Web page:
When, at the block 91, 94 or 96, the alignment edge 32 of the index tab 30 is aligned with the index sensor 33, control proceeds to a block 99 whereat the motor 36 is stepped in a direction and for a displacement in accordance with the zero offset stored in the latch 81. The microprocessor 60 reads the zero offset from the latch 81, converts the offset into motor steps utilizing the stepper motor drive signal generation section 76 and adjusts the dial position for the offset. Thus, at the block 99, the pointers 12-14 are aligned with the respective 0 indicia of the scales 25-27.

Once the power-up process of FIG. 4 is completed, control 77 of microprocessor 60 proceeds to the run routine as indicated at a block 100.

Although predetermined directions such as CW and CCW have been designated in FIG. 4, it is appreciated that these rotational directions of the stepper motor 36 are arbitrary and can be interchanged with respect to each other. If, in FIG. 4, CW and cCw are interchanged, the routine will seek the edge of tab 30 opposite the edge 32 for alignment. In this case, the zero offset 80 is adjusted to compensate for the displacement from zero. It is thus appreciated that either edge of the index tab 30 may be used for alignment. The edge nearest to the pointer centerline is preferred to minimize the offset correction. In practice, one edge is selected and the algorithm is defined to search for that edge.

With respect to block 90 of FIG. 4, it is appreciated that during power-down, the rudder angle indicator dial will almost always remain in the active area and the microprocessor 60 can immediately determine this condition at power-up utilizing the sector tab 34 and sector sensor 35. As seen from blocks 92-98 of FIG. 4, the microprocessor 60 is then only required to step the dial through a limited portion of the active sector in order to effect initial power-up alignment. The use of the sector tab 34 and sector sensor 35 greatly enhances the start-up procedures of the display compared to the full 360 spin that would be required without these aspects of the invention. Generally, only when the dial is moved out of the active sector for maintenance, damage or repair, for example, will a full spin be required. When the microprocessor 60 detects, at power-up, that the dial is in the active area, the sector tab 34 and sector sensor 35 permit the microprocessor 60 to perform a rapid search for the index tab over the active dial area.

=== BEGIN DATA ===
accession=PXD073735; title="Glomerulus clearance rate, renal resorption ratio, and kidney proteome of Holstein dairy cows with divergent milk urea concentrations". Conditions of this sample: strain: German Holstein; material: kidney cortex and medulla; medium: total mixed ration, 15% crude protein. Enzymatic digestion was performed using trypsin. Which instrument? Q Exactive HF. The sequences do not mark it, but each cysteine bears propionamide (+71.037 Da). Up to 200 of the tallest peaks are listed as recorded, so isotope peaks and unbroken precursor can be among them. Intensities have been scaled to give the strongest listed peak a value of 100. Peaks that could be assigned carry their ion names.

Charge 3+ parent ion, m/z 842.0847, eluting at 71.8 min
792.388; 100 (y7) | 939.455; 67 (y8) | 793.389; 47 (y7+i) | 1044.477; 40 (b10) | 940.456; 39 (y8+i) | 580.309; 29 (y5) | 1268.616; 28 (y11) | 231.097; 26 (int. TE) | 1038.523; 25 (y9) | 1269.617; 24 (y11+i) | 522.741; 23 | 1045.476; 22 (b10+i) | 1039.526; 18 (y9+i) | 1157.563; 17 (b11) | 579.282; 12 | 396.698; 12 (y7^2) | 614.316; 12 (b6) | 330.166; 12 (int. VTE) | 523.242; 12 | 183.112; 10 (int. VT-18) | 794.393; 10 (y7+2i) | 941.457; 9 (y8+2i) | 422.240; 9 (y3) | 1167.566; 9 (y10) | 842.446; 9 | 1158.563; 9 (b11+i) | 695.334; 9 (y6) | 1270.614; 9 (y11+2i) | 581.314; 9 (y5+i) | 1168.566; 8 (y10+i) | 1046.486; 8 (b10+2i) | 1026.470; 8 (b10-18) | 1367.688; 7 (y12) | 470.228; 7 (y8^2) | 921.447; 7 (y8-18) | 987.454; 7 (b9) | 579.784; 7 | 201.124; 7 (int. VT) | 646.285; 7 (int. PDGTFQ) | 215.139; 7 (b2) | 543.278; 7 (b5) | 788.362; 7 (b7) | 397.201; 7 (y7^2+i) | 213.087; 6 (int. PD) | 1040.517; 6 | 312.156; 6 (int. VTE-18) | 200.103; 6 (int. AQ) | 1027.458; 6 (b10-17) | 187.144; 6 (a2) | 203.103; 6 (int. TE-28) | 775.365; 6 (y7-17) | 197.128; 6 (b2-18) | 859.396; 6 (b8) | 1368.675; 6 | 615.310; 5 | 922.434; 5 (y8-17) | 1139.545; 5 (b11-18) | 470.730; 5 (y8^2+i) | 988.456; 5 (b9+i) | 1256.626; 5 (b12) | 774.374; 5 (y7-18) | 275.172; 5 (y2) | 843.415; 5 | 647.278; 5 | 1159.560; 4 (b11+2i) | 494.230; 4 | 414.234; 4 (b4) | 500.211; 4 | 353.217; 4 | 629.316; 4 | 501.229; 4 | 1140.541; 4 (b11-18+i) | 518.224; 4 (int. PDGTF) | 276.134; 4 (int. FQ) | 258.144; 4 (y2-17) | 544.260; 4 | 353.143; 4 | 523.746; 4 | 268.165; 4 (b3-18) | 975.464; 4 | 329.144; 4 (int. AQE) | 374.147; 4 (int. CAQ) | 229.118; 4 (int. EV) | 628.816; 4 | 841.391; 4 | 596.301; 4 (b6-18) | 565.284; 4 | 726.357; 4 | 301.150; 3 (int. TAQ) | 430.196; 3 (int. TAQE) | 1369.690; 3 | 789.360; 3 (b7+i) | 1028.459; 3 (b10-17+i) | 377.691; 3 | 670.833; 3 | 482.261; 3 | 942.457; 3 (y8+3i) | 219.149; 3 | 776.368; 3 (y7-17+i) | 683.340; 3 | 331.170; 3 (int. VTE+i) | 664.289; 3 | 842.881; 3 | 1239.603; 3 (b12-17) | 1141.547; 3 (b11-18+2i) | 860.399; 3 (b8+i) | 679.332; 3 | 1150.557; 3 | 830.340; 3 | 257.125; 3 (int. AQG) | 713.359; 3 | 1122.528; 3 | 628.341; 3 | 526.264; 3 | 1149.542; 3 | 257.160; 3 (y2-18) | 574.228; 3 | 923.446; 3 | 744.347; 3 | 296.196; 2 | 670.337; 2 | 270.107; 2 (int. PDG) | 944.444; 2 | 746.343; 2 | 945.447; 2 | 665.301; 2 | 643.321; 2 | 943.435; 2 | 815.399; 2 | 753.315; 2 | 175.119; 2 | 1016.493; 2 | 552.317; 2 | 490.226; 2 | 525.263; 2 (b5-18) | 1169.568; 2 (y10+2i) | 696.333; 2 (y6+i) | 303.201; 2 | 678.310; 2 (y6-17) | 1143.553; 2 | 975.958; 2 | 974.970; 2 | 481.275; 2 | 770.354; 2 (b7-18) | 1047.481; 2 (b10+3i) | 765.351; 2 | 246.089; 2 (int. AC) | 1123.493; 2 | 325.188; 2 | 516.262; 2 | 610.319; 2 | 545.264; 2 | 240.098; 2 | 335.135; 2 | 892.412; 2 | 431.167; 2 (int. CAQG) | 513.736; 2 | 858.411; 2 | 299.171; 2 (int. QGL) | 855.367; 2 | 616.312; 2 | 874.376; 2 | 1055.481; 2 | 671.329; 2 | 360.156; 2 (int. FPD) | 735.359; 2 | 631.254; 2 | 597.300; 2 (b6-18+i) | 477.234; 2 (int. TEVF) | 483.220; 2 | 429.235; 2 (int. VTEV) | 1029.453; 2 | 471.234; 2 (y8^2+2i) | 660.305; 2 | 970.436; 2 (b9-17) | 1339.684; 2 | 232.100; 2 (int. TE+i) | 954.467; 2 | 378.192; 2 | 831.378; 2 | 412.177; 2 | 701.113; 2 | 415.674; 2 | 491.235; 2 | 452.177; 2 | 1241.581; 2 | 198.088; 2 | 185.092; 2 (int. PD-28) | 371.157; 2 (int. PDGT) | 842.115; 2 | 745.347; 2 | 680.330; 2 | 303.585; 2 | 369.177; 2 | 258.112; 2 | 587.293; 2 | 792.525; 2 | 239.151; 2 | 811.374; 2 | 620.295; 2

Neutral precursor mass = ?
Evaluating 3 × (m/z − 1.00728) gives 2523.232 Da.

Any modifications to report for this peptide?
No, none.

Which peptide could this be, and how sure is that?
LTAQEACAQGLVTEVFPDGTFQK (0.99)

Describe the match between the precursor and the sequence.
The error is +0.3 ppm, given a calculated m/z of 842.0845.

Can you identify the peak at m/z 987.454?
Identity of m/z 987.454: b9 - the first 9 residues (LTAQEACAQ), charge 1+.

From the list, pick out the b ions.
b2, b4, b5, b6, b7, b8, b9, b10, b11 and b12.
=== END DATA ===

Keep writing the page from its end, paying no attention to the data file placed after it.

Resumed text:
As well as significantly enhancing the speed of the start-up search for the index tab, the use of the sector tab 34 and sector sensor 35 also greatly enhance the user's perception of the display. In the absence of this aspect of the invention, a full 360 spin of the dial would always be required at start-up. Normally, as discussed above, at start-up, the pointers 12-14 would be located within the view windows 22-24 with respect to the scales 25-27 at some arbitrary position. Since the direction of spin in the full spin search is arbitrary, the pointers 12-14 would often disappear from the view windows and at some significant time later reappear from the opposite edges of the view windows before the zero alignment occurs. This is an undesirable perception for the display.

At start-up, utilizing the invention, the pointers visible in the view windows will often immediately step to the 0 indicia on the scales. At worst, however, the pointers will move away from the 0 indicia toward an edge of the display windows and then back to the 0 indicia to effect alignment. The processing of blocks 90 and 92-99 of FIG. 4 may be considered as creating a virtual stop for the pointers 12-14 at the edges of the viewing windows 22-24. With this arrangement, the pointers 12-14 will normally always be visible within the viewing windows during both power-up and power-down conditions of the display.